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Biomarkers of Oxidative Status: Missing Tools in Conservation Physiology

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Biomarkers of Oxidative Status: Missing Tools in Conservation Physiology

Michaël Beaulieu et al. Conserv Physiol.

Abstract

Recent ecological studies have shown that oxidative status could have a significant impact on fitness components in wild animals. Not only can oxidative status reflect the environmental conditions that animals experience, but it can also predict their chances of reproduction and survival in the future in their natural habitat. Such important characteristics make markers of oxidative status informative tools to evaluate a priori individual perspectives of reproduction and survival as well as to assess a posteriori the effect of human activities on the fitness of species of conservation concern and wildlife in general. Markers of oxidative status may therefore help conservation practitioners to identify conservation threats to animal populations and to maximize the success of wildlife management. Despite these potential benefits for animal conservation programmes, up to now markers of oxidative status have only been reported anecdotally in conservation studies. The aim of this review is therefore to raise awareness by conservation practitioners of the use of markers of oxidative status. Towards this end, we first describe how environmental disruptions due to human activities can translate into variation in oxidative status. Second, we show how individual and population variation in oxidative status may contribute to the success or the failure of reintroduction or translocation programmes. Finally, we emphasize the technical features specific to the measurement of markers of oxidative status in conservation programmes, which may help investigators with the interpretation of their results. Such prior knowledge about markers of oxidative status may encourage conservation physiologists to use them in order to enhance the success of conservation programmes and wildlife management.

Keywords: Biomarker; conservation; ecophysiology; environmental disruption; oxidative stress; stress.

Figures

Figure 1:
Figure 1:
Number of studies including immunity parameters (orange), glucocorticoids (blue) or markers of oxidative stress (green) in view of conservation issues. The research was done in January 2014 by using Web of Knowledge and entering the following keywords: (i) “animal conservation” AND “animal population*” AND “immunity* OR immune*”; (ii) “animal conservation” AND “animal population*” AND “glucocorticoid* OR cortisol* OR corticosterone”; and (iii) “animal conservation” AND “animal population*” AND “oxidative stress* OR antioxidants*”. The upper panel represents the number of publications in each year, while the lower panel represents the relative contribution of each type of study.
Figure 2:
Figure 2:
Theoretical scenarios regarding alteration of the oxidative balance [antioxidant defences (AO) and oxidative damage] of animals subjected to an environmental disruption. Mobilization is considered with a broad meaning, i.e. the mobilization of exogenous antioxidants and/or the up-regulation of endogenous antioxidants. Note that oxidative damage may also decrease following environmental disruptions, presumably because of a reduction in metabolism associated with low body reserves or because of increased mitochondrial uncoupling. Given that this scenario has been reported rarely following environmental disruption (e.g. Beaulieu et al., 2013) and in order to keep the figure as clear as possible, it is not represented here.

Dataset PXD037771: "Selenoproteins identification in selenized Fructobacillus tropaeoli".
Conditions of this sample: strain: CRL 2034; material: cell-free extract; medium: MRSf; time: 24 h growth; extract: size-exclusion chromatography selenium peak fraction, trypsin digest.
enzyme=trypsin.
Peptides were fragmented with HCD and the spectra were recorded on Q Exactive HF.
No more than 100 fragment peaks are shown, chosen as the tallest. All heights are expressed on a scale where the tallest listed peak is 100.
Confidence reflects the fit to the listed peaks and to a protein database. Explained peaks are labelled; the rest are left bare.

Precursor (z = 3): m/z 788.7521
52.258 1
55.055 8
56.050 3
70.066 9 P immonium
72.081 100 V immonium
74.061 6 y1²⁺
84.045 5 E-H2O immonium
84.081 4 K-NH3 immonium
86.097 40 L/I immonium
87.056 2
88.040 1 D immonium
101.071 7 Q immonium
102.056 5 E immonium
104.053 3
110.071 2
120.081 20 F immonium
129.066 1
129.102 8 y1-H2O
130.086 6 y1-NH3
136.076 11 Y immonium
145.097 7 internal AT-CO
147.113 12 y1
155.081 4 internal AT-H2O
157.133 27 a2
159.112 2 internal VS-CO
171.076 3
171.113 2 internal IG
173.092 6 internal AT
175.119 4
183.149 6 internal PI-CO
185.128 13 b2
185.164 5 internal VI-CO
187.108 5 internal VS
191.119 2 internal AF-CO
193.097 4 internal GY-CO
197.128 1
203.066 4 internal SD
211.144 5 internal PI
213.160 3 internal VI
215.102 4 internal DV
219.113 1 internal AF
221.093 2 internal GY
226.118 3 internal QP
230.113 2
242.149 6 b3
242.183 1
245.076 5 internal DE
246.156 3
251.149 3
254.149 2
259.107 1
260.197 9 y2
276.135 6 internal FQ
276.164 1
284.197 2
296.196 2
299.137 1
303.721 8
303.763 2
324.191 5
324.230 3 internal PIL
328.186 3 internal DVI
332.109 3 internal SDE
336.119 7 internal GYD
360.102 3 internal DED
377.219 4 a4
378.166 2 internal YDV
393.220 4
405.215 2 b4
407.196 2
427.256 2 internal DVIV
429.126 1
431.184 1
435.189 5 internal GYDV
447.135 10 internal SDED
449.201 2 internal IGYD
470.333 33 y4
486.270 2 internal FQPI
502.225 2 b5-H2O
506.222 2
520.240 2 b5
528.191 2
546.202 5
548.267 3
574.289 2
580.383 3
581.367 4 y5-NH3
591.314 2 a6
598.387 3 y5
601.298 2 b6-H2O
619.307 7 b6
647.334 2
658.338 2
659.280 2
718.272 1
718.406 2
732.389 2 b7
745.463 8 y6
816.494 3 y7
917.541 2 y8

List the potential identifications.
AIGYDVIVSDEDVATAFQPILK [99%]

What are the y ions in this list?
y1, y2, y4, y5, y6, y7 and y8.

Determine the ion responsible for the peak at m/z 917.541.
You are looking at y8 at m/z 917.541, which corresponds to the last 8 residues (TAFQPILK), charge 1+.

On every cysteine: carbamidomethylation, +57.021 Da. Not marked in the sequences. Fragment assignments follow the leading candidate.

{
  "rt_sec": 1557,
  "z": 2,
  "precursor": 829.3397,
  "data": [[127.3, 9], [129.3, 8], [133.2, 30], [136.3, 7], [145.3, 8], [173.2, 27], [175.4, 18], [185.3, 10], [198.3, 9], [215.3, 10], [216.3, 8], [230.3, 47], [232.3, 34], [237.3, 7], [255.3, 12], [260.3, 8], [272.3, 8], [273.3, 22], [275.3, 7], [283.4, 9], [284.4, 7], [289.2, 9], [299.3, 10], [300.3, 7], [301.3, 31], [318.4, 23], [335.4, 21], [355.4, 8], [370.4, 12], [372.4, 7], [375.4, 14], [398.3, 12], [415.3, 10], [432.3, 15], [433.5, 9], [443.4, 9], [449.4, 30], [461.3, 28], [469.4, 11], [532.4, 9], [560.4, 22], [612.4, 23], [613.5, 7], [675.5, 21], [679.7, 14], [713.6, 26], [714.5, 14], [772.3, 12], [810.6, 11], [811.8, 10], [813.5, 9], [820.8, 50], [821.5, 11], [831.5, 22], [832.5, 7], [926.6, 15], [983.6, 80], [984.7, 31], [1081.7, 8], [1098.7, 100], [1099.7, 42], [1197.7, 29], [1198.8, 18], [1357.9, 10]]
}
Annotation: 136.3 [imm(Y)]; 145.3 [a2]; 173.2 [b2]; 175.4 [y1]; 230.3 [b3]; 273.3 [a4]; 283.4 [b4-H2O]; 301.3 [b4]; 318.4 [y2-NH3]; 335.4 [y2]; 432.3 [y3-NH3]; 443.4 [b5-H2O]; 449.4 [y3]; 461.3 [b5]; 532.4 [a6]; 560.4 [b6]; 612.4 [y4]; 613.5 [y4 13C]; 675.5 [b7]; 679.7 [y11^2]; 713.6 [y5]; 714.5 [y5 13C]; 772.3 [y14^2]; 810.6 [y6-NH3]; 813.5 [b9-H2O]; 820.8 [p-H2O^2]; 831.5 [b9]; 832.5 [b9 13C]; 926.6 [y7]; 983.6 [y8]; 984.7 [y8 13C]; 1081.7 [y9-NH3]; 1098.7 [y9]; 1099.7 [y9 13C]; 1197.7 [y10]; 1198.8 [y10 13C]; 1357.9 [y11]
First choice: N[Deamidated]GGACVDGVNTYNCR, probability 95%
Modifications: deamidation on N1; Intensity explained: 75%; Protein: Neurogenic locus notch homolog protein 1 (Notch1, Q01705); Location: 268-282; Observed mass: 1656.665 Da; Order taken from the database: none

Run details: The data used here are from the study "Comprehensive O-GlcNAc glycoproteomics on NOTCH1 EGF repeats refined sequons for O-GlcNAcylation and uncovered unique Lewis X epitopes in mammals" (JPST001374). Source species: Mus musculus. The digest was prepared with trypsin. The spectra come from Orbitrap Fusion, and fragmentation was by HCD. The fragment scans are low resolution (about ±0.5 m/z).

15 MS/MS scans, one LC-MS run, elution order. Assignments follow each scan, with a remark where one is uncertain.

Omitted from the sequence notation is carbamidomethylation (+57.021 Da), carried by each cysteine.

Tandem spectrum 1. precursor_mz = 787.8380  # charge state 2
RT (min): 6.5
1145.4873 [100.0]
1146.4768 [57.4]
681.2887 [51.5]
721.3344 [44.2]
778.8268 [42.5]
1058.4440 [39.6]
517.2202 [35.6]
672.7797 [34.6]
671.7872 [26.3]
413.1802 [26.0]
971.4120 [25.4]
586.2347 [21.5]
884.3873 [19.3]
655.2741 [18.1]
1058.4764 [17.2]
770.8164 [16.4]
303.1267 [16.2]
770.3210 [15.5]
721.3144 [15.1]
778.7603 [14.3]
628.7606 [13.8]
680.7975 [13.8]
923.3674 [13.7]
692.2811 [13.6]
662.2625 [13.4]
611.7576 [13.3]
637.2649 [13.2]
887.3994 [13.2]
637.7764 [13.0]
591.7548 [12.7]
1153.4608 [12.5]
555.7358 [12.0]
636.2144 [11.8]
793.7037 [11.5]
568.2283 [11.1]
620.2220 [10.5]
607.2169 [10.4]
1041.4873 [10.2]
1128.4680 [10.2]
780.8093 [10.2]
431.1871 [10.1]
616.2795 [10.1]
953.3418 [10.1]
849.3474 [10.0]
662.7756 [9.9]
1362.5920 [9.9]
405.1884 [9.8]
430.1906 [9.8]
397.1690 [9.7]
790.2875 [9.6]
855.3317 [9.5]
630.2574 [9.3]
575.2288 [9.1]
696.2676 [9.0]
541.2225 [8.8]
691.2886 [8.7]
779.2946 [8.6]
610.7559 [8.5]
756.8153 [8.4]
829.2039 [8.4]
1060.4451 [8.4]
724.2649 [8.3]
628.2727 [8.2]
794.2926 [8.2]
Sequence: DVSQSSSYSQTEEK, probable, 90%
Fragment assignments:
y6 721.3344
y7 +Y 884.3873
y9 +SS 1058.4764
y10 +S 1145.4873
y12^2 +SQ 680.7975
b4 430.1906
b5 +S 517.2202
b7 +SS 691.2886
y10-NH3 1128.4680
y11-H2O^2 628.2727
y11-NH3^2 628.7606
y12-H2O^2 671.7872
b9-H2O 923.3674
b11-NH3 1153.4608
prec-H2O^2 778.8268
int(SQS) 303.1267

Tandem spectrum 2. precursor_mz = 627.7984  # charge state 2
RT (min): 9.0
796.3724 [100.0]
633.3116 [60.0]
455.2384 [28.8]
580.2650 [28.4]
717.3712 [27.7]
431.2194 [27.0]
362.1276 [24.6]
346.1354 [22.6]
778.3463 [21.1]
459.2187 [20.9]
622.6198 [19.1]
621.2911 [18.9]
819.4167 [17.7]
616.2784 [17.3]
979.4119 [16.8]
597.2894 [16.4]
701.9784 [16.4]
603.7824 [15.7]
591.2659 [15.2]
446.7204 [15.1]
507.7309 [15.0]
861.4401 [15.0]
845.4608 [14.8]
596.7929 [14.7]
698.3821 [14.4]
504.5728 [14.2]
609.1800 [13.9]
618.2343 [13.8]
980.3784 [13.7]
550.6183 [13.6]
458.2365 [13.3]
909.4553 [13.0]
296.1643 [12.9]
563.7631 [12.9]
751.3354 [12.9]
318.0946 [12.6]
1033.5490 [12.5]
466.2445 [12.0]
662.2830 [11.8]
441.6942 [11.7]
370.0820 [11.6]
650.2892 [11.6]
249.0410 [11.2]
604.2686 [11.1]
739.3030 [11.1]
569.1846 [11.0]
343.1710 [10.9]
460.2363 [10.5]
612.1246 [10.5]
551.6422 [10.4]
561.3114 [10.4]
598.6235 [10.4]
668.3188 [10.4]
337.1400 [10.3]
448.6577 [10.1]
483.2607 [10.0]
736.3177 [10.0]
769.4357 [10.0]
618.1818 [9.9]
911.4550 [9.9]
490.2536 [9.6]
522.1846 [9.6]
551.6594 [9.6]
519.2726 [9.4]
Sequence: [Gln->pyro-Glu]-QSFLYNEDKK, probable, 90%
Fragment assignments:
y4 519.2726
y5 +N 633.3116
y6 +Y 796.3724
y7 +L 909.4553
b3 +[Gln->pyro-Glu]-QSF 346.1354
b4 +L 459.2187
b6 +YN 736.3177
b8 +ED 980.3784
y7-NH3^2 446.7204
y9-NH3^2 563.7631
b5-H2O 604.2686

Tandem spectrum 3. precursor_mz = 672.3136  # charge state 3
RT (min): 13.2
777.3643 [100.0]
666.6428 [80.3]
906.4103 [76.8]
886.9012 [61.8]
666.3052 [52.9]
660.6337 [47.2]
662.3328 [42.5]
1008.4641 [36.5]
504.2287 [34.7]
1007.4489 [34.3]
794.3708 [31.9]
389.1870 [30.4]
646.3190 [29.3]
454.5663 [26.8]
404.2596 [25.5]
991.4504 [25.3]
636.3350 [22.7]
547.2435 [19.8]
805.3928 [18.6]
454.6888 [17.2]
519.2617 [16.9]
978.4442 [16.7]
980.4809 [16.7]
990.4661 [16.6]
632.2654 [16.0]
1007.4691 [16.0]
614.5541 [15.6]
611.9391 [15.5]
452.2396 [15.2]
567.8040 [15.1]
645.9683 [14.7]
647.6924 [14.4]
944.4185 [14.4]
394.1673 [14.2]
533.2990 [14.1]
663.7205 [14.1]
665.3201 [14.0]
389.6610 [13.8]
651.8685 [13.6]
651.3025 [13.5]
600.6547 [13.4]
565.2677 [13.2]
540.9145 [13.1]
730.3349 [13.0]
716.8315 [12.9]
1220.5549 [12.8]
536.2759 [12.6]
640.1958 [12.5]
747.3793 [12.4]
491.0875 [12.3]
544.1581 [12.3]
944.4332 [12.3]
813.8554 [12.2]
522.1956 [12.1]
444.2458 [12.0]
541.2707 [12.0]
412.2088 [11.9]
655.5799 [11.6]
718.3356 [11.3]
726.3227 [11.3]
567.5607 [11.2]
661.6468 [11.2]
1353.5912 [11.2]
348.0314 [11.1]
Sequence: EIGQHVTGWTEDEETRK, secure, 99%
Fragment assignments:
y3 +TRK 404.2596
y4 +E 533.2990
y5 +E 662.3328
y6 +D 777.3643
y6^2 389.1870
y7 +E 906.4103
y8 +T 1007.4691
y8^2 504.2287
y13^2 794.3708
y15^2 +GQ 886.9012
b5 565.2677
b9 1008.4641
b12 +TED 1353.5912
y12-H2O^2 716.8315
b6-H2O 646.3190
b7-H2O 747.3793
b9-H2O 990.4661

Figure 3:
Figure 3:
Schematic diagram showing the environmental disruptions due to human activities that are likely to affect the oxidative balance of animals. An arrow between two factors indicates a causal relationship.
Figure 4:
Figure 4:
Schematic and simplified representation of molecular interactions among some of the most common biomarkers of oxidative damage and antioxidant defences. Oxidation of fatty acids gives rise to early derivatives of oxidative damage called hydroperoxides; these are precursors of end-products of lipid peroxidation, such as malondialdehyde (MDA), 4-hydroxy-2-nonenal (HNE) and isoprostanes. In turn, MDA and HNE can form adducts with proteins, generating protein carbonyls. Protein carbonyls can also be generated by direct oxidation of proteins caused by reactive species (RS). Note that other peroxidation pathways can also lead to formation of MDA, HNE and isoprostanes. Hydroperoxides are reduced to alcohols by the enzyme glutathione peroxidase, which uses glutathione as a cofactor to do so. Glutathione is consequently oxidized, but the enzyme glutathione reductase reduces glutathione back to the reduced form. The action of reactive oxygen species (ROS) and of other RS is neutralized by several antioxidants, such as superoxide dismutase, catalase, glutathione, vitamins C and E, carotenoids and polyphenols. The action of non-enzymatic antioxidants (vitamins C and E, carotenoids and polyphenols) can be quantified using in vitro assays of antioxidant capacity. Finally, assays are also available to quantify the activity of enzymes used by the organism to repair damage to DNA, RNA or telomeres. Dashed lines indicate the fatty acid peroxidation chain. 8-OHG, 8-hydroxyguanosine; 8-OHdG, 8-hydroxy-2′-deoxyguanosine. Key: green, substrates that can be oxidized; grey, radical and non-radical reactive species; pink, antioxidant molecules (including damage repair enzymes); and red, oxidative damage compounds.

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